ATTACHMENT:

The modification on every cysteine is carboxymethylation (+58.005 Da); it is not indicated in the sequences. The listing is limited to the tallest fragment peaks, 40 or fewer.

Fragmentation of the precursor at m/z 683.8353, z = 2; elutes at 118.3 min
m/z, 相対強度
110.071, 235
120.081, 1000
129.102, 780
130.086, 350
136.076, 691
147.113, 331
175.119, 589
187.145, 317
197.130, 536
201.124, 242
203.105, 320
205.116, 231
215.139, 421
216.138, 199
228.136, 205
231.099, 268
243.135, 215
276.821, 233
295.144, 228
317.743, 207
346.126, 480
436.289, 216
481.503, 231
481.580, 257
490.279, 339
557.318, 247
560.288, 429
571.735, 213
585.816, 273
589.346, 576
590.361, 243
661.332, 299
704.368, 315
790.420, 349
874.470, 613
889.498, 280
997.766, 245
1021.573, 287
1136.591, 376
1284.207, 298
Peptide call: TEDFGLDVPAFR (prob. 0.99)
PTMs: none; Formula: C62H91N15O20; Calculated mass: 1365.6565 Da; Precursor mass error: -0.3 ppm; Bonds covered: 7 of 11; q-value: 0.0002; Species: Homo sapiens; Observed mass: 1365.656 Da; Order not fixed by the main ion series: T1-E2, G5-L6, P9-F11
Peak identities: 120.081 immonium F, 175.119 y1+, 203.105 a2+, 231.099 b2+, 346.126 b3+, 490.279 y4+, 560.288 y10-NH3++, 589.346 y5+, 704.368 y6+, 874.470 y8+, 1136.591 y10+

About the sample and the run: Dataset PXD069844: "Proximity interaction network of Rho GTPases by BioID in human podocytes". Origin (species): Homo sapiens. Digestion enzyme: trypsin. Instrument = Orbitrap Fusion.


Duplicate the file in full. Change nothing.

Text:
The modification on every cysteine is carboxymethylation (+58.005 Da); it is not indicated in the sequences. The listing is limited to the tallest fragment peaks, 40 or fewer.

Fragmentation of the precursor at m/z 683.8353, z = 2; elutes at 118.3 min
m/z, 相対強度
110.071, 235
120.081, 1000
129.102, 780
130.086, 350
136.076, 691
147.113, 331
175.119, 589
187.145, 317
197.130, 536
201.124, 242
203.105, 320
205.116, 231
215.139, 421
216.138, 199
228.136, 205
231.099, 268
243.135, 215
276.821, 233
295.144, 228
317.743, 207
346.126, 480
436.289, 216
481.503, 231
481.580, 257
490.279, 339
557.318, 247
560.288, 429
571.735, 213
585.816, 273
589.346, 576
590.361, 243
661.332, 299
704.368, 315
790.420, 349
874.470, 613
889.498, 280
997.766, 245
1021.573, 287
1136.591, 376
1284.207, 298
Peptide call: TEDFGLDVPAFR (prob. 0.99)
PTMs: none; Formula: C62H91N15O20; Calculated mass: 1365.6565 Da; Precursor mass error: -0.3 ppm; Bonds covered: 7 of 11; q-value: 0.0002; Species: Homo sapiens; Observed mass: 1365.656 Da; Order not fixed by the main ion series: T1-E2, G5-L6, P9-F11
Peak identities: 120.081 immonium F, 175.119 y1+, 203.105 a2+, 231.099 b2+, 346.126 b3+, 490.279 y4+, 560.288 y10-NH3++, 589.346 y5+, 704.368 y6+, 874.470 y8+, 1136.591 y10+

About the sample and the run: Dataset PXD069844: "Proximity interaction network of Rho GTPases by BioID in human podocytes". Origin (species): Homo sapiens. Digestion enzyme: trypsin. Instrument = Orbitrap Fusion.